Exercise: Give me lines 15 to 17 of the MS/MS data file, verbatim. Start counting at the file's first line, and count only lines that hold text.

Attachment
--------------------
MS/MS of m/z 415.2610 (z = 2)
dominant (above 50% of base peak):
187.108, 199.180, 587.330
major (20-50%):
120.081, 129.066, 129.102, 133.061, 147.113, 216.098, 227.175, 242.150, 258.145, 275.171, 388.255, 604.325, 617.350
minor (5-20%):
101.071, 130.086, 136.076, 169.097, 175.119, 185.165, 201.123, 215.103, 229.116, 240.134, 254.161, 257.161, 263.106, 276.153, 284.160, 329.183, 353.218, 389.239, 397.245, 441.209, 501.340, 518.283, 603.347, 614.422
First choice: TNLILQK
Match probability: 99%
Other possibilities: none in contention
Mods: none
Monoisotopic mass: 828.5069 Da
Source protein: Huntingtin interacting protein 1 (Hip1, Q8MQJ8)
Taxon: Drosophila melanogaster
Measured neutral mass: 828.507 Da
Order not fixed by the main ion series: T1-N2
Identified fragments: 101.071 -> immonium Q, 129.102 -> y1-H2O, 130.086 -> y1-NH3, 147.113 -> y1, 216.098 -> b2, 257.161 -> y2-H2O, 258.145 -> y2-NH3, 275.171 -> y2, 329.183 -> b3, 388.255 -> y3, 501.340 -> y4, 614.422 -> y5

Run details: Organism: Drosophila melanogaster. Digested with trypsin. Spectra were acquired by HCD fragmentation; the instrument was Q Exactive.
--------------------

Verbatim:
Measured neutral mass: 828.507 Da
Order not fixed by the main ion series: T1-N2
Identified fragments: 101.071 -> immonium Q, 129.102 -> y1-H2O, 130.086 -> y1-NH3, 147.113 -> y1, 216.098 -> b2, 257.161 -> y2-H2O, 258.145 -> y2-NH3, 275.171 -> y2, 329.183 -> b3, 388.255 -> y3, 501.340 -> y4, 614.422 -> y5